January 13, 2018 — In a Wall Street Journal op-ed, Secretary of Labor Acosta and South Dakota Governor Daugaard outline their plan for interstate compacts that allow holders of an occupational license in one state to receive a temporary license for that occupation when moving to another state within the compact. Archbridge Director of Policy Research Ben Wilterdink explains why this does nothing to resolve the barriers to mobility caused by occupational licensing.

The American Dream Isn’t Dead, But It Is Ailing

November 30, 2017 — Is the American Dream dead for young Americans? Dr. Edward Timmons of Saint Francis University and coauthor of Barriers to Mobility, says there are good arguments that it may not be as bleak as it seems. Economists agree, however, that many poor children remain poor in adulthood. Timmons examines the growth of occupational licensing as a possible cause.

Calling All Entrepreneurs to Rekindle the American Dream

November 6, 2017 — Entrepreneurship and economic mobility go hand in hand. Policy solutions aimed to alleviate poverty should take into account the power of entrepreneurship in allowing people the opportunity to climb the income ladder. President and CEO Gonzalo Schwarz makes this case utilizing the latest research.



Dodging the Hard Question on Economic Mobility

September 15, 2017 — Ben Wilterdink, Director of Outreach and Policy Research, reviews Dream Hoarders by Richard V. Reeves, senior fellow at the Brookings Institution. By focusing on relative economic mobility, Reeves determines that the advantages upper middle class parents give their children are disadvantaging other children. Wilterdink asserts that Reeves’s focus is misplaced: Public policy should aim to increase absolute economic mobility.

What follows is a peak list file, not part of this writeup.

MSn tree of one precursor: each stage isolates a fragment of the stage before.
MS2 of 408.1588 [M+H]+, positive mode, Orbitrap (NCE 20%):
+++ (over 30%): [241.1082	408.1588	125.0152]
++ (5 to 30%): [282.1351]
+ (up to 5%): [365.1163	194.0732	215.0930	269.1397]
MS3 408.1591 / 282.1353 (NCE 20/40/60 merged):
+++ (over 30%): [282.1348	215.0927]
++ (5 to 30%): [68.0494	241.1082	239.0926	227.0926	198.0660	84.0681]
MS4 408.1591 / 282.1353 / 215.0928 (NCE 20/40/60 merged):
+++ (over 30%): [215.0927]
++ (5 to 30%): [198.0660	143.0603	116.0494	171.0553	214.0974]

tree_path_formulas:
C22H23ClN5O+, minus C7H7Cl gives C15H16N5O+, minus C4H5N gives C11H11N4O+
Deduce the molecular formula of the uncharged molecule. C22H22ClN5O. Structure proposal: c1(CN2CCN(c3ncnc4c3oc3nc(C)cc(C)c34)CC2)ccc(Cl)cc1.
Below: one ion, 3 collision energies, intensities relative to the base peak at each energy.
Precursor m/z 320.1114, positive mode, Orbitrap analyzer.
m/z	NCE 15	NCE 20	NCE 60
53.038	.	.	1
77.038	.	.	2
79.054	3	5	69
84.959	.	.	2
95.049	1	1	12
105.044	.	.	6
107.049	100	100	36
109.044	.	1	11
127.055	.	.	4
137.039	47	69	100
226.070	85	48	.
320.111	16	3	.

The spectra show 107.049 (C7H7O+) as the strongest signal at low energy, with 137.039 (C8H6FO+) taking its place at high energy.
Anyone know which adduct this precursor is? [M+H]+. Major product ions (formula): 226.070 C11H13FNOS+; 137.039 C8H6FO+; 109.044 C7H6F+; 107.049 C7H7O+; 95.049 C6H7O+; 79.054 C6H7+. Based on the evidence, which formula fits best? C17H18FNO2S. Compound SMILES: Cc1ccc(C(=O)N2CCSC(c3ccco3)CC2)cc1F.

Want to help people? Focus on economic mobility, not inequality

August 7, 2017 — President and CEO Gonzalo Schwarz pens an op-ed for The Hill, arguing that the current focus across the world on inequality is misguided. To improve lives, we must instead try to improve economic mobility. Recent survey results demonstrate that people find it more important to have a fair shot at improving their economic standing than reducing inequality.



Investing in Mobility & Saving the American Dream

June 2, 2017 — Archbridge President and CEO Gonzalo Schwarz writes for Donors Trust’s regular series on how to be more strategic in charitable giving. Politicians—and therefore public policy—are increasingly focused on inequality, when they should be working to increase opportunity for all. But natural barriers to economic mobility cannot be resolved with one-size-fits-all government policies. The institutions of civil society must step in to address the personal and cultural barriers to flourishing.


The American Dream Abides

May 15, 2017 — So-called “declinists” argue that it’s harder to climb up the income ladder than it used to be. Archbridge Honorary Advisor Dr. Scott Winship reexamines the evidence, finding that the decline in the size of families has allowed Americans to be better off than their parents with less income. In National Review, Winship summarizes his research and its implications.